Many scammers will tell you the offer is legal or it has government approval. Lottery scams may trick you into providing your banking information and personal details to claim your prize. 

Remember that you cannot win money or a prize in a lottery unless you have entered it yourself, or someone else has entered it on your behalf. You cannot be chosen as a random winner if you do not have an entry.


  • You did not enter a contest or a lottery
  • You are asked to pay a fee to claim a prize
  • The prize you received is not what was promised to you
  • You are asked to provide personal or banking information to claim a prize


  • Legitimate lotteries do not require you to pay a fee or tax to collect winnings
  • Never send money to anybody you do not know and trust
  • Research the company claiming you won the prize

Customers typically go online to find a moving company and compare quotes. Not realizing several companies offering services may be the same company operating under different identities, improving the odds that the customer will choose them.


A customer contacts a moving company and receives a quote. The moving company attends and loads the customer’s belongings. Once all items are loaded and the driver leaves, the customer receives a telephone call giving them a new price completely different and much higher than originally quoted. When the customer refuses to pay the new inflated price, the moving company refuses to deliver their belongings. Their belongings held in an undisclosed warehouse, incurring storage fees. These scammers operate a series of moving companies throughout Canada usually changing their names as bad reviews made.


  • The company does not offer to do an in home or virtual survey with you to confirm what they are moving.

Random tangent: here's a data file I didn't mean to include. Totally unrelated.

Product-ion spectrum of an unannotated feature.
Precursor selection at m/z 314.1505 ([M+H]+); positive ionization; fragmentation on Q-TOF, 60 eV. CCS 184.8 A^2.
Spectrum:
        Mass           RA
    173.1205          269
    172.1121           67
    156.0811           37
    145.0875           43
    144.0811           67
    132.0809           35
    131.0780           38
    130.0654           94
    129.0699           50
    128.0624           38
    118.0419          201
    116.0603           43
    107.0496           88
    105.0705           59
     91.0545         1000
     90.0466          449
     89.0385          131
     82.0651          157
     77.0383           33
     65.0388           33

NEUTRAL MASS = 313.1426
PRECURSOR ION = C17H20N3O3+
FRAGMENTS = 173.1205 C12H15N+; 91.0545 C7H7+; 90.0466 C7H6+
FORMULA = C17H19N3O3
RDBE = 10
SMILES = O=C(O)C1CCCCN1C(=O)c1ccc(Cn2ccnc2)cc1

• The quote based on number of rooms or cubic feet. Volume is easier to manipulate than weight so they can later claim additional charges. Professional moving companies quote in weight for long distance moves or number of hours to complete the job for local moves.
  • The moving company does not have a physical office. Victims regularly report that after the goods are loaded, the moving company is difficult to reach and often simply stop answering calls.


  • Do not just use a simple internet search to find a mover. Get three in-person or virtual estimates.
  • Research the companies you are considering. Get Referrals. Ask relatives, friends and neighbors or real estate agents.
  • Get an estimate based on weight, not cubic feet.
  • Get full value replacement liability protection.
  • Watch out for large deposit or cash demands.
  • Get everything in writing.
  • Do not hire based solely on cost. 
  • Read reviews and check out movers in advance with the Better Business Bureau (BBB) and Canadian Association of Movers (CAM).


  • File a Complaint with the moving company.
  • Report the moving company to the appropriate organization: Canadian Association of Movers (CAM) and Better Business Bureau (BBB)
  • Report it to your local police service.

Pyramid schemes promise a large financial return for a relatively small cost and are cleverly disguised. Pyramid schemes make money by recruiting people rather than by selling a legitimate product or providing a service. Many pyramid schemes collapse and you will lose your money. 

In a typical pyramid scheme, investors are encouraged to pay expensive membership fees to participate in moneymaking ventures. As the investor, you will need to convince other people to join and invest in the moneymaking venture in order to recover the money you invested. People are often persuaded to join by family members or friends. There is no guarantee that you will recoup your initial investment.